Recently analyst group Transforma Insights predicted global LPWA connections will grow from 220 million in 2019 to 4 billion in 2030. Transforma estimates that almost two-thirds of these devices will use 5G mMTC (massive Machine-Type Communications), otherwise known as NB-IoT and LTE connectivity, operated on licensed spectrums by multinational telecoms.
The highest adoption rates are expected in China, Europe, and North America, with gas, water, and electrical metering representing the lion’s share of deployments.
Transforma founding partner, Matt Hatton, in his 2020 book, The Internet of Things Myth, called predictions of 50 billion devices by 2020 ridiculous, calling attention to existing challenges:
1. “Connectivity is the most important underpinning technology area for IoT… there is no standard for connecting distributed IoT devices.”
2. “Technology immaturity and fragmentation continued to create problems…enterprise adopters need a ‘systems-first’ approach to deploying IoT while giving ample consideration to the commercial and operational changes implicit in adopting new technology.”
He was right, but the data and operational benefits these deployments provide are so obvious the market is working hard to find solutions.
Global Connectivity is Strategic
There are different LPWA technologies—each unique. No doubt, the future holds an interesting mix of LPWA networks. Still, smart meter deployments with decade-plus lifecycles are significant, strategic investments. Our customers, risk-averse corporations, find NB-IoT best meets strategic concerns.
What are the key issues:
- Risk —Smart meters are built around a single LPWA technology. NB-IoT, a 3GPP standard, backed by telecoms with diversified business models, are the likeliest to survive this hyper-competitive landscape. Who wants to be the company that invested in a defunct offering?
- Global economies of scale —The Java programming language’s mantra in the ’90s was “write once, run anywhere”. With NB-IoT, we could say, “build once, deploy everywhere”. A smart meter designed in Sweden, built-in China, can be shipped anywhere in the world and connected in minutes. Speaking of China, ABI Research estimates, NB-IoT modules, mostly built in China, the building blocks of smart devices, will drop in price to $1.98 by 2024.
- Openness, pricing, and roaming —Australia, like most markets, has several NB-IoT networks with flexible, downward trending, transparent, subscription-based pricing. Roaming progress between carriers has been too slow, but does anyone doubt telecoms won’t address roaming?
Choosing an LPWA for smart metering means asking the following questions:
1. Does it meet the solution’s technical needs?
2. Does it support business strategy?
3. How confident are we the network will be there in 15 years?
Respected analyst Gartner highlighted these issues recently, saying in their June 2020 report Hype Cycle for IoT Standards and Protocols, “Investing in NB-IoT is a low-risk strategy…prioritize 3GPP variants, such as NB-IoT, if available.”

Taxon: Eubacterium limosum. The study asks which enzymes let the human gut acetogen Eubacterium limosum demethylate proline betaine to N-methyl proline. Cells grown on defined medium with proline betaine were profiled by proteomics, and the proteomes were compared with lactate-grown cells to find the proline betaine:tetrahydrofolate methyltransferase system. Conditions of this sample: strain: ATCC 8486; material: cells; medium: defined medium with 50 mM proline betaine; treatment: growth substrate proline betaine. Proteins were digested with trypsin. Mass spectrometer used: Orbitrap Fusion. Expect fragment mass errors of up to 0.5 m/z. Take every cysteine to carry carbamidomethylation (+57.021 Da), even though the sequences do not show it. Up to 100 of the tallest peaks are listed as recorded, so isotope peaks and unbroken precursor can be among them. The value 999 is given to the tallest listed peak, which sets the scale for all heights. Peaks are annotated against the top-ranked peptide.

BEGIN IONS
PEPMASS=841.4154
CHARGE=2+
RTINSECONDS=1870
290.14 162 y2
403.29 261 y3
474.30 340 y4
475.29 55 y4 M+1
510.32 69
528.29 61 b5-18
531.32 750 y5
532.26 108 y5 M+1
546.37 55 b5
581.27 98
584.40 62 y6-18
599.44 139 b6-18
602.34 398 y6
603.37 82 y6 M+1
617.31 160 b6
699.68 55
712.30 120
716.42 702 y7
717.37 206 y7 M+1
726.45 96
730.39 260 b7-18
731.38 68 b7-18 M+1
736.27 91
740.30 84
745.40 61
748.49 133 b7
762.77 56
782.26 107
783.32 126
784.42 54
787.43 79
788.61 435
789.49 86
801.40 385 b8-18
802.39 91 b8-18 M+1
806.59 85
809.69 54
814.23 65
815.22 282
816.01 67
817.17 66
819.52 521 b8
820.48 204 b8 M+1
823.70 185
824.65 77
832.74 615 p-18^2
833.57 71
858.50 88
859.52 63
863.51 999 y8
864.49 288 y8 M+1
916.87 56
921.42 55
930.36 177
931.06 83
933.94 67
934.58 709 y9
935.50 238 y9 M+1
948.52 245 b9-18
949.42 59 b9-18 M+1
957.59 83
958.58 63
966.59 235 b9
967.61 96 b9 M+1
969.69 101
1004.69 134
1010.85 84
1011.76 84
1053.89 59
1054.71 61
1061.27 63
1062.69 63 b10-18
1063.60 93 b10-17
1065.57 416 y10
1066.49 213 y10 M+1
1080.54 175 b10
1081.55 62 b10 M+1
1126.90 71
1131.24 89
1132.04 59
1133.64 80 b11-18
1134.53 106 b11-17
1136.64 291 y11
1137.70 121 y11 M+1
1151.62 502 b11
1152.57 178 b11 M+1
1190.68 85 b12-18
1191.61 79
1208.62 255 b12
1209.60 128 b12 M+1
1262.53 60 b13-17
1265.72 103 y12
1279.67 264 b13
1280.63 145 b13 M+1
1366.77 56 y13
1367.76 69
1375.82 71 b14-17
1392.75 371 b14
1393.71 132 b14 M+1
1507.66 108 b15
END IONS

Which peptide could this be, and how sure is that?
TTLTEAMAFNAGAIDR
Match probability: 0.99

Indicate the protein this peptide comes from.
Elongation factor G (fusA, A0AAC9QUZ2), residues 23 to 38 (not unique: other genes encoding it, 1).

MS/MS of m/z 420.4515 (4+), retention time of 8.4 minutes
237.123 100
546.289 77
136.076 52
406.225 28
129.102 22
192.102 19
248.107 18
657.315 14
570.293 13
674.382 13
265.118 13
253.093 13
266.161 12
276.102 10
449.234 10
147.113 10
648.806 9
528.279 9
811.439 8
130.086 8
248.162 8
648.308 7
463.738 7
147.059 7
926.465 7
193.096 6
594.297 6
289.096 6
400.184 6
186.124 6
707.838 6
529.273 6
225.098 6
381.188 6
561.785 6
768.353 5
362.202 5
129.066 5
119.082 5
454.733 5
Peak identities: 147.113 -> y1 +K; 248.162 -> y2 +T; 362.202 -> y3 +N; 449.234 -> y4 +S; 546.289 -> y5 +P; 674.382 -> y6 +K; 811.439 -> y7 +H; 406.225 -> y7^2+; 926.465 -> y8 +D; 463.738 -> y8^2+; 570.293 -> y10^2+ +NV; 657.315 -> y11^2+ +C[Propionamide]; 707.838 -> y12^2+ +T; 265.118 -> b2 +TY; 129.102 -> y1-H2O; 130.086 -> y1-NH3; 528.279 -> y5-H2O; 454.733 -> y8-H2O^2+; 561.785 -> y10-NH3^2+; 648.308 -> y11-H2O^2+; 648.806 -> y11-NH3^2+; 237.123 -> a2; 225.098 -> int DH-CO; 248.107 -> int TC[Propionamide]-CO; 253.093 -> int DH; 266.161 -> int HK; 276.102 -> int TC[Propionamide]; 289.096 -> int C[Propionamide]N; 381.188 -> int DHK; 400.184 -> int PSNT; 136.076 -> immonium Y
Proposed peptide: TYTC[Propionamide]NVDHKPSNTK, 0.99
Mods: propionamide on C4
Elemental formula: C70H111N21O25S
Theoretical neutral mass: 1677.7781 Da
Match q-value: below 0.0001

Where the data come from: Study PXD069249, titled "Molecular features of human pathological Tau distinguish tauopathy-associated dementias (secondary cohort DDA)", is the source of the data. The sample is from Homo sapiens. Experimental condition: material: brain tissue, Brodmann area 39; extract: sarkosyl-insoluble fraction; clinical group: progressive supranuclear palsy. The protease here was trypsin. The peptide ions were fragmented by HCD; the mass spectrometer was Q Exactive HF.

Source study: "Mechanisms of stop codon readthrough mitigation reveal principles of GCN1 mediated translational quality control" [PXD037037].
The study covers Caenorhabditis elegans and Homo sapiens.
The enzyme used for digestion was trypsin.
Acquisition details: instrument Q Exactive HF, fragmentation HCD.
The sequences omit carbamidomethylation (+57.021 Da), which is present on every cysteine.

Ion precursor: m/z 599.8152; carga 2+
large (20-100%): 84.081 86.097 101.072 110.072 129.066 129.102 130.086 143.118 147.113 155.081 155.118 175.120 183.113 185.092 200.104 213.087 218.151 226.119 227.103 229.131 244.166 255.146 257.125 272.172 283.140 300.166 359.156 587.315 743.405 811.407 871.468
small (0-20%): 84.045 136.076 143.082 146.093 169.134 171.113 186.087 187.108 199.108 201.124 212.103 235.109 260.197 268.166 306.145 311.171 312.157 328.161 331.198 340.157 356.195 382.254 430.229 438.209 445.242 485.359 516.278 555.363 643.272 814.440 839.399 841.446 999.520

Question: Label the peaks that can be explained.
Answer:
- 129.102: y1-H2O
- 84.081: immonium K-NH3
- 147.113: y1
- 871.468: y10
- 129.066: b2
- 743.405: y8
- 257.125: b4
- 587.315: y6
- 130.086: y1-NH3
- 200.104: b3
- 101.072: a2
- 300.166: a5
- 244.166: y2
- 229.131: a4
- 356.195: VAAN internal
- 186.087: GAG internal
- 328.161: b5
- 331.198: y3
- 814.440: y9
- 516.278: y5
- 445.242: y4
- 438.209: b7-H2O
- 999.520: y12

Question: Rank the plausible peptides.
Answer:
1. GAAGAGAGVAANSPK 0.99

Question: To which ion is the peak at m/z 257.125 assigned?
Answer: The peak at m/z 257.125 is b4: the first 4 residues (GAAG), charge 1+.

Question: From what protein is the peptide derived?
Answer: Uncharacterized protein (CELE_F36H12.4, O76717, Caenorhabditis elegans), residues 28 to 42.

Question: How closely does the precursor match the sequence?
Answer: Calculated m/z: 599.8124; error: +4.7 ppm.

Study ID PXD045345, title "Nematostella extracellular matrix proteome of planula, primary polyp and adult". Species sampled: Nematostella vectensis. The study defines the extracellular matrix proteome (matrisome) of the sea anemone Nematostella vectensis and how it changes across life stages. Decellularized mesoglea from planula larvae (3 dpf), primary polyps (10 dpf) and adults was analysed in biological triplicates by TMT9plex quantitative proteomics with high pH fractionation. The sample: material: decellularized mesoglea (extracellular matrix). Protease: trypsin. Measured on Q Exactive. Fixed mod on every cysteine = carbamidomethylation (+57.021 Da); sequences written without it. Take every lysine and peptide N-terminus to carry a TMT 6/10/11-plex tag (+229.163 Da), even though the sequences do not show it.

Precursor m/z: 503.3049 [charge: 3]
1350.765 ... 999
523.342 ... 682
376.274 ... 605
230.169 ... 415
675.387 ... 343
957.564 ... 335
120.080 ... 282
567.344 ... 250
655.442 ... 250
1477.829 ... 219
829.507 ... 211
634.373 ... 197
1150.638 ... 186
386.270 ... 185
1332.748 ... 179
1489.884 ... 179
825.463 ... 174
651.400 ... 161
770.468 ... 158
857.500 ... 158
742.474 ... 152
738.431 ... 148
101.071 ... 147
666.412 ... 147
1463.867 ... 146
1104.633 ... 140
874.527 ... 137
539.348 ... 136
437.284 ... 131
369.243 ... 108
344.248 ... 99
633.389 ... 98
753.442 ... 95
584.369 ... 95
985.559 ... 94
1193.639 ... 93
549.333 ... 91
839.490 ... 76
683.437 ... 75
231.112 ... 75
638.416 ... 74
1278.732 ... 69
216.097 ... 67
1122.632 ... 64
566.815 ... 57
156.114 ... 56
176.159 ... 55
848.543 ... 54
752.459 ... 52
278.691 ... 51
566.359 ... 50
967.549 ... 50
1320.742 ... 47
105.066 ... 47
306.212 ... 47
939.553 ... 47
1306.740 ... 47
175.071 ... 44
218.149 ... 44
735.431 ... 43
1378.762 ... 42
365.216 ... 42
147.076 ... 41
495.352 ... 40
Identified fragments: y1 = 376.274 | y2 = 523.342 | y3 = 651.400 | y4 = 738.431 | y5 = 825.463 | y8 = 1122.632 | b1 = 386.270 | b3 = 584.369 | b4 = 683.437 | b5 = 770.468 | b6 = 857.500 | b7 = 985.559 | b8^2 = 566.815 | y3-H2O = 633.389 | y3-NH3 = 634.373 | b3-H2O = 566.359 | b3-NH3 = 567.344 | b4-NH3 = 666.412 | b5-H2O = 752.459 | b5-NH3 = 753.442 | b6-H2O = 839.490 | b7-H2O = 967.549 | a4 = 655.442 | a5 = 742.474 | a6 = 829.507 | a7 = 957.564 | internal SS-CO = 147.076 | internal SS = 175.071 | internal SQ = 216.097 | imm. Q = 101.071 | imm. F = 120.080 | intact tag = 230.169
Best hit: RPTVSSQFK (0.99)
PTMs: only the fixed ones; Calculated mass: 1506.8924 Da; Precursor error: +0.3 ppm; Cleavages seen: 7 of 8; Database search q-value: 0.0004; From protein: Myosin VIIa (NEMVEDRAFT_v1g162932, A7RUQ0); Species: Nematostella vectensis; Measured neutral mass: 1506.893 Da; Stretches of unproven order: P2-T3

Enter Lightweight M2M
NB-IoT’s three-headed argument of common-sense, convenience and choice is difficult to ignore, but smart meter solutions benefit from another global standard. The Open Mobile Alliance’s (OMA) Lightweight M2M 1.1 device management standard.
OMA SpecWorks board members composed of ARM, AT&T, Ericsson, IoTerop, Itron, T-Mobile, and Qualcomm have worked tirelessly honing LwM2M 1.1’s specifications. It is now the most complete, open, standardized device management framework for massive IoT deployments.
Remember, we are talking about massive numbers of remote, constrained objects. What happens when a device behaves atypically? Can it be rebooted? Isolated? Can the security credentials be replaced? What about providing critical firmware updates? This types of functionality, requiring exacting forethought and optimization, are critical to building battery-operated smart meter solutions with lifespans of ten plus years.
Transforma’s Matt Hatton suggests IoT, due to all these challenges, requires a “systems-first” approach. For a growing number of organizations, LwM2M 1.1 is a strategic choice with undeniable logic:
- Efficiency —The core services, including data transport, security, connectivity, and device management, are complete and optimized for energy-efficiency.
- Completeness —The LwM2M contributor ecosystem comprises telecoms with rich operational experience, network infrastructure companies, and the third group with deep embedded engineering knowledge. LwM2M does everything from secure device commissioning to over-the-air updates to decommissioning with just a few mouse clicks.
- Openness —Adherence to the LwM2M standard ensures organizations have an integrated change management strategy. Deployment lifespans make interoperability a strategic necessity. What happens when a component is no longer available? Or a supplier is sold? Adaptability ensures economic sustainability.
The market is taking notice.
In a recent IoTerop webinar on Smart Water Meter adoption in Australia using NB-IoT, David Roe of smart meter solution provider EDMI said, “LwM2M 1.1 is critical to our go-to-market strategy…LwM2M 1.1 provides the perfect, implementable, open solution to build NB-IoT solutions rapidly.”
Gartner stated in the previously mentioned report, “LwM2M simplifies and unifies application and product development…NB-IoT is an ideal use case for Lightweight M2M.”
Combining LwM2M 1.1 and NB-IoT offers businesses a sustainable smart meter strategy.
To learn more
Get IoTerop’s most recent webinar, Smart Water Meter adoption in Australia using NB-IoT to see how global standards support smart meter adoption.
The post How Global Standards Drive Smart Water Meter Adoption? appeared first on IoT Business News.